Over the past few years, Mike Miller has received phone calls about performing small repairs that would make houses accessible for the elderly and disabled. A year ago, he decided to formalize the niche by creating the Special Needs division at Apex Remodeling, Highland, Ind. One of the ways Miller has marketed the services is with a brochure that he provides to hospital waiting rooms and medical equipment companies.

Many of the jobs are for adult children who are either supervising work for their elderly parents' homes or preparing for their parent to move into their own homes. The jobs include widening doorways and adding wheelchair ramps.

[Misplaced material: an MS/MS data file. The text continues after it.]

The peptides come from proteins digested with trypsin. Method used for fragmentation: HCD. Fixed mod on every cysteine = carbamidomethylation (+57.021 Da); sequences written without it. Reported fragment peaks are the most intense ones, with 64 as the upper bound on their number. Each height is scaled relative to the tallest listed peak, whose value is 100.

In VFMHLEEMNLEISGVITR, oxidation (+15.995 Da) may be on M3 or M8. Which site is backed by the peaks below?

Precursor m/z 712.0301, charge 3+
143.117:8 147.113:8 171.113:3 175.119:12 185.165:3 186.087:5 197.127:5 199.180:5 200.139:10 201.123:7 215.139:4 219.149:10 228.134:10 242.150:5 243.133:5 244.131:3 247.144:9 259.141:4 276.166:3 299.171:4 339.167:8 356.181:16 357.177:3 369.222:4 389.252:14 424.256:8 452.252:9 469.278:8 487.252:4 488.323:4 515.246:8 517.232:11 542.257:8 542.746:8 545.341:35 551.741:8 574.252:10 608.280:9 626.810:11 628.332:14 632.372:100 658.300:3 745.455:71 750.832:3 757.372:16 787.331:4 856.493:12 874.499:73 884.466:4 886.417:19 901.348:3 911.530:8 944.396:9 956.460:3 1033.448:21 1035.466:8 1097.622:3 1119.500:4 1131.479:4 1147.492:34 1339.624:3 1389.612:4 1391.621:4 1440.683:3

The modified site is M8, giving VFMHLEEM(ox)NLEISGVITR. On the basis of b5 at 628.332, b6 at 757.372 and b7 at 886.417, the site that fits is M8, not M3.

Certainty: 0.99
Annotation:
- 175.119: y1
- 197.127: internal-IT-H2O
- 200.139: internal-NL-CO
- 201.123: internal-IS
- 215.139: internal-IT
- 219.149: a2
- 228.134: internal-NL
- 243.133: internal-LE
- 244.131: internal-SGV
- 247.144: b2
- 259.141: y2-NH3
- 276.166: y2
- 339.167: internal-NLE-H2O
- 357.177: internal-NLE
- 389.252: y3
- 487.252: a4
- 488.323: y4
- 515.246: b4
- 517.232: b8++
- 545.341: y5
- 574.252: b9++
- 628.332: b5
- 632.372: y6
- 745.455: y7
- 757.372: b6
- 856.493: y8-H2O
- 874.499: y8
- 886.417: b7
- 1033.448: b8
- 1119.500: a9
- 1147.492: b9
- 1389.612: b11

Other jobs are for victims of accidents or illness who need a quick house renovation before their release from the hospital. "It's tough to operate like that, but now we have enough employees that we can handle these jobs," Miller says.

His regular crews handle the work and have gotten to know the codes for ramp slopes, thresholds, and cabinet heights.

Miller says these jobs require extra patience and sensitivity, because the client has often been through a traumatic experience.

The company also completes one project per quarter at no cost. "We decided to make our own charity," Miller says. "We take submissions and draw a name out of a hat every quarter."